Red-legged Seriema Cariama cristata


Sounds and Vocal Behavior


The Red-legged Seriema is famed for its call. It is often compared to the sound of a puppy yelping, but much louder, as the call can be heard from several kilometers away. They usually call in the early-to-mid morning, but it can be heard at any time of day and even after dark. The song is used to define territory between pairs. (USA 2007) The call is often a duet between members of a pair, and consists of three parts. These parts are not necessarily sung together. When the Seriema begins to sing, it holds it head straight, but by the end of its song (which is the loudest part) the head is held so far back that it nearly touches the bird's back. (Redford & Peters 1986)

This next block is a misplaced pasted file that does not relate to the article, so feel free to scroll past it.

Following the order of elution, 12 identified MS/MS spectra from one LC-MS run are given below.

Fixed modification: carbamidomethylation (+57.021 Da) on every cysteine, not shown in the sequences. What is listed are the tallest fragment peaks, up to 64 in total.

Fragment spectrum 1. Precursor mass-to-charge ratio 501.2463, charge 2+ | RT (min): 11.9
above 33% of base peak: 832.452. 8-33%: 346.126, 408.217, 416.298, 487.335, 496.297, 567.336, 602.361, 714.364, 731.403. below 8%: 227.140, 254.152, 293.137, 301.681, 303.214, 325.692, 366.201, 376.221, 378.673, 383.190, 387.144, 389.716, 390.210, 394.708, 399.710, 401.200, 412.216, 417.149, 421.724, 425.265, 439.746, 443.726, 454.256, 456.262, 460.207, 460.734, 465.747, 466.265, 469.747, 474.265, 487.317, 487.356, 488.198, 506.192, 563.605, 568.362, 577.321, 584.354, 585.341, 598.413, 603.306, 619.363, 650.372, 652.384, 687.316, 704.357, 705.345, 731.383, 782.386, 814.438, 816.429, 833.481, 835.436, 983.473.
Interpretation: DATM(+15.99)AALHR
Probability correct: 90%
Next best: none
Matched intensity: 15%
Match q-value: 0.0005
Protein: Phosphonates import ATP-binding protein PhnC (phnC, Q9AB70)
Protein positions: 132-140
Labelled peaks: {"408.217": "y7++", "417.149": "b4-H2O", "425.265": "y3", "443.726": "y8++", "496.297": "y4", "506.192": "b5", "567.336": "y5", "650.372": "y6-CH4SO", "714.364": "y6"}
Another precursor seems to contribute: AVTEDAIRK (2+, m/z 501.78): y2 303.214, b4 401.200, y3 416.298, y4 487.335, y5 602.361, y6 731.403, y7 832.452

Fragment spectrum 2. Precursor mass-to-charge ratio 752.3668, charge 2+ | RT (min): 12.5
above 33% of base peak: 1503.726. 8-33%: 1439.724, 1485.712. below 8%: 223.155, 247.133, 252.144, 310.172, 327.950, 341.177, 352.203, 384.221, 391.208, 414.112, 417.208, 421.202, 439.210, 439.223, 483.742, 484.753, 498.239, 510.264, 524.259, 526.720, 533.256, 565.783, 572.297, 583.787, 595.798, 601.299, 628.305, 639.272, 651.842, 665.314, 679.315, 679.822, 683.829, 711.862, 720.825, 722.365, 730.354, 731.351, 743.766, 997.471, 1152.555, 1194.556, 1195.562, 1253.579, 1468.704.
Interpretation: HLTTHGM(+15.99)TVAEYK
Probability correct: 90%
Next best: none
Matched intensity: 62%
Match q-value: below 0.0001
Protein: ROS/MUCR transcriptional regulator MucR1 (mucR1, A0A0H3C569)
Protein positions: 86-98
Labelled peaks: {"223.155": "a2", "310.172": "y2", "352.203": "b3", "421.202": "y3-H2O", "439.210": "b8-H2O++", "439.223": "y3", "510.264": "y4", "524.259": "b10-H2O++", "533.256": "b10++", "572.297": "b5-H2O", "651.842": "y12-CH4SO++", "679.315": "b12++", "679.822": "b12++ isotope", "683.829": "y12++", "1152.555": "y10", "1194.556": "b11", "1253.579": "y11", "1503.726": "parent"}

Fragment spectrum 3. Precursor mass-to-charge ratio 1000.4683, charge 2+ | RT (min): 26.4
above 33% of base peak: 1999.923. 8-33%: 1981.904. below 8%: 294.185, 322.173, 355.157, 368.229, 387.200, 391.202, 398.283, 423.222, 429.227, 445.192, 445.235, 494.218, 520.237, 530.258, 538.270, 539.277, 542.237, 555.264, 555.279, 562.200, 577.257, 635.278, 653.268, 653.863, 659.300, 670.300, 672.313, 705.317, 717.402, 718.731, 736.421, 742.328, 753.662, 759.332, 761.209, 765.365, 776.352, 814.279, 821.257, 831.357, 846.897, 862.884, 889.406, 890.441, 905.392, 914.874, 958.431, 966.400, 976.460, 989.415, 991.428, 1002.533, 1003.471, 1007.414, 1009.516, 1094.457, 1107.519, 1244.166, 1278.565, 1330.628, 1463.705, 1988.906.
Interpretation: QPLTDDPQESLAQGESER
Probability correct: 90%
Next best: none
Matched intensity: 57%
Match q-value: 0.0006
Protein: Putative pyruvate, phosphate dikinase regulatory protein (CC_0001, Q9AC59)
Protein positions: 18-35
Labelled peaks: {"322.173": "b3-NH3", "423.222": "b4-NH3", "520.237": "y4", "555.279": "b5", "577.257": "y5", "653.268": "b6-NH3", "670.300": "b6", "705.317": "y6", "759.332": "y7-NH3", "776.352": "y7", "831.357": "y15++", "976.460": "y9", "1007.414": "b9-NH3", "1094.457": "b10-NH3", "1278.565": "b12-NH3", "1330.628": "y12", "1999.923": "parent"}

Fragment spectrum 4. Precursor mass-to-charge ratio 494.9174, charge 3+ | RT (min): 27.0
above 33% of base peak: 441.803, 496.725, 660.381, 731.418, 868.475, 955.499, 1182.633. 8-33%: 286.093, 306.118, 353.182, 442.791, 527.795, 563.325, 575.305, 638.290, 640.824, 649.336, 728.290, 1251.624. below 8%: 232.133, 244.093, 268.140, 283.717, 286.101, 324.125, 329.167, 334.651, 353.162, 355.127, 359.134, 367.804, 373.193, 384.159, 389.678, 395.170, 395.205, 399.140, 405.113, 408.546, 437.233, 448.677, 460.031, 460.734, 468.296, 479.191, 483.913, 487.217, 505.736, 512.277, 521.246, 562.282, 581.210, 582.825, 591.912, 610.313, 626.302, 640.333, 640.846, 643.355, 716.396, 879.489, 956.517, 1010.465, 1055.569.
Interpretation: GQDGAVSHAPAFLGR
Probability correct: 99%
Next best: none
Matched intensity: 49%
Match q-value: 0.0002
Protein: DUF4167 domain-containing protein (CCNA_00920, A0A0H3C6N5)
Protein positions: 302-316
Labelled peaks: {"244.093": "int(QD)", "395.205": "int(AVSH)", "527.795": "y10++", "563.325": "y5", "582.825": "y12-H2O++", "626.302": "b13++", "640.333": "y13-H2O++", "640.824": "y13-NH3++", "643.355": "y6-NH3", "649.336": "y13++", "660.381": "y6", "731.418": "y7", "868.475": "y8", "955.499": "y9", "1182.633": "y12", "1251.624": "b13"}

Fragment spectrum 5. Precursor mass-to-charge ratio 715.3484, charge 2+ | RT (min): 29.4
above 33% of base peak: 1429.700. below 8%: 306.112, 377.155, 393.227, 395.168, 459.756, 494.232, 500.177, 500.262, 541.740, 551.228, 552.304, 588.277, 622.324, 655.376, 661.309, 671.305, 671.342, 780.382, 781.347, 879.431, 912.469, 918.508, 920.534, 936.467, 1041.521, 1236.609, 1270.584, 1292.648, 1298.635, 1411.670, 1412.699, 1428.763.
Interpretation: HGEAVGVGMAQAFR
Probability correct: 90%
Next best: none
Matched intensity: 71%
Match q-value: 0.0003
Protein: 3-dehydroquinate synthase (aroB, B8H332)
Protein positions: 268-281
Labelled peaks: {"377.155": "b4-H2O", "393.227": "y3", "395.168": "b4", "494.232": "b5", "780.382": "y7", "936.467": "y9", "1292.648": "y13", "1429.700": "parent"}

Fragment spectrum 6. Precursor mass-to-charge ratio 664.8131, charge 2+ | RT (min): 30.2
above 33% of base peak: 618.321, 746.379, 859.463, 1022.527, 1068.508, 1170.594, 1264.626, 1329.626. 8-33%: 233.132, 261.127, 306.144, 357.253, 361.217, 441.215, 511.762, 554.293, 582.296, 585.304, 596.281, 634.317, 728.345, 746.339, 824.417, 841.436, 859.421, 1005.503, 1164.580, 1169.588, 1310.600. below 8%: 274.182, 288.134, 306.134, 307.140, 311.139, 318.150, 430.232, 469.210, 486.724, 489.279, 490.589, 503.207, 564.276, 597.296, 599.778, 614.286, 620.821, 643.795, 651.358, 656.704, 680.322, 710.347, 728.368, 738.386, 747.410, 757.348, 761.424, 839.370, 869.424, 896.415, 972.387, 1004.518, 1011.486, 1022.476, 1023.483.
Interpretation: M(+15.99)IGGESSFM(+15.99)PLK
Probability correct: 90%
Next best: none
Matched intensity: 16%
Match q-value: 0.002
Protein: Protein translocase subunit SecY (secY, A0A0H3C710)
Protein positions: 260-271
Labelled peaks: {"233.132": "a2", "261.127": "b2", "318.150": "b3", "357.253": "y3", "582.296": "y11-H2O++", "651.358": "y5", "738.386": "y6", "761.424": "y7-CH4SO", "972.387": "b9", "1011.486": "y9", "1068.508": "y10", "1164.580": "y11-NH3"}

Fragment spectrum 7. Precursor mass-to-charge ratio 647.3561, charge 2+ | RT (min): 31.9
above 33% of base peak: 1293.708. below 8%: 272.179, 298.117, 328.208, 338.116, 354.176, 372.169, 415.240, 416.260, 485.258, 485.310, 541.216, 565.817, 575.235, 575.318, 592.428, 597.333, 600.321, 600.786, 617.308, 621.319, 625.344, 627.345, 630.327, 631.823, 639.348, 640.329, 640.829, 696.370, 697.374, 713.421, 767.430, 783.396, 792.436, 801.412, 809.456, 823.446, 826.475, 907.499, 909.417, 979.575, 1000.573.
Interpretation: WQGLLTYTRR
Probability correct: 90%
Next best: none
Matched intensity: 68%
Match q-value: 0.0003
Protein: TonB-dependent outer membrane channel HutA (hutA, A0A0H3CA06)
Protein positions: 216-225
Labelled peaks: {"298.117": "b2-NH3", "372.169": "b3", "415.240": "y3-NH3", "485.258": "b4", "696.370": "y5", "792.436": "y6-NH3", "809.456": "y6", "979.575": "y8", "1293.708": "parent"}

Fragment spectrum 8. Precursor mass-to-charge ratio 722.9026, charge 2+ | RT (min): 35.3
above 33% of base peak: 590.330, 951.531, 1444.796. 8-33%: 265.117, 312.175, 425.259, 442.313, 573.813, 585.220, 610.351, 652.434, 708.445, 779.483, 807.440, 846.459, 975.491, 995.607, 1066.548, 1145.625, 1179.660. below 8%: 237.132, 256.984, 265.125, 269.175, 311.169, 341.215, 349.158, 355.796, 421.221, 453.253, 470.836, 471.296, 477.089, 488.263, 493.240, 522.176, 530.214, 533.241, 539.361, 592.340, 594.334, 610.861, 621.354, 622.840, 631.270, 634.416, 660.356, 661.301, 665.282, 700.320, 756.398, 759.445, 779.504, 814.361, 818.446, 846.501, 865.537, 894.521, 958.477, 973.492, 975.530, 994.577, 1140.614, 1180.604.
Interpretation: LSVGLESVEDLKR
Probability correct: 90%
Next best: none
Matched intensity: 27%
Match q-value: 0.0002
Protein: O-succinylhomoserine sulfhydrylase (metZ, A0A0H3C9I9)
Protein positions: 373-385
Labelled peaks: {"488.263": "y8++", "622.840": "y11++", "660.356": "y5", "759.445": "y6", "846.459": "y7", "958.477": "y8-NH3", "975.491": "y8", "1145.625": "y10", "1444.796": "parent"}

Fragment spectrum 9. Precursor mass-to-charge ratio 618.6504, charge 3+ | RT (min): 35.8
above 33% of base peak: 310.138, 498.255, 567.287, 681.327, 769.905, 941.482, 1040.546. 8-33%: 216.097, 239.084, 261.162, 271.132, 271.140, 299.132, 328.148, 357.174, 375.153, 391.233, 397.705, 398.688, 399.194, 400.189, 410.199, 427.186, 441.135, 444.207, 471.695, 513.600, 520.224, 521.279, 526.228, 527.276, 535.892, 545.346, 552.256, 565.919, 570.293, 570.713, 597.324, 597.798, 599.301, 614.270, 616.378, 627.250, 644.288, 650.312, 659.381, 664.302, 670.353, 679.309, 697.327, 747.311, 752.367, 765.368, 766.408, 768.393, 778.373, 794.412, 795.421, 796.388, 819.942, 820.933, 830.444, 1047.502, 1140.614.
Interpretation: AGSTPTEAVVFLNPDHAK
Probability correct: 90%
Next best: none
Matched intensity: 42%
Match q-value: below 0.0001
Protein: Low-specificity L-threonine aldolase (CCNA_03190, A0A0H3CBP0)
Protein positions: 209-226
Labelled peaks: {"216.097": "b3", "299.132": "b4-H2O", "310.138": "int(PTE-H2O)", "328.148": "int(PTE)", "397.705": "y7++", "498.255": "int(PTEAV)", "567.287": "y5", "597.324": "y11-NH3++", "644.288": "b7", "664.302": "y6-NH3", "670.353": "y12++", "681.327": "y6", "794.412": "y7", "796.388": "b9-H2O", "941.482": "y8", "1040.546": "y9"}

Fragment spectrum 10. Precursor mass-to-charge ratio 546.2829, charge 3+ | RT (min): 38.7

Nonvocal Sounds

There are no known nonvocal sounds in this species.

Recommended Citation

Red-legged Seriema (Cariama cristata), In Neotropical Birds Online (T. S. Schulenberg, Editor). Cornell Lab of Ornithology, Ithaca, NY, USA. retrieved from Neotropical Birds Online: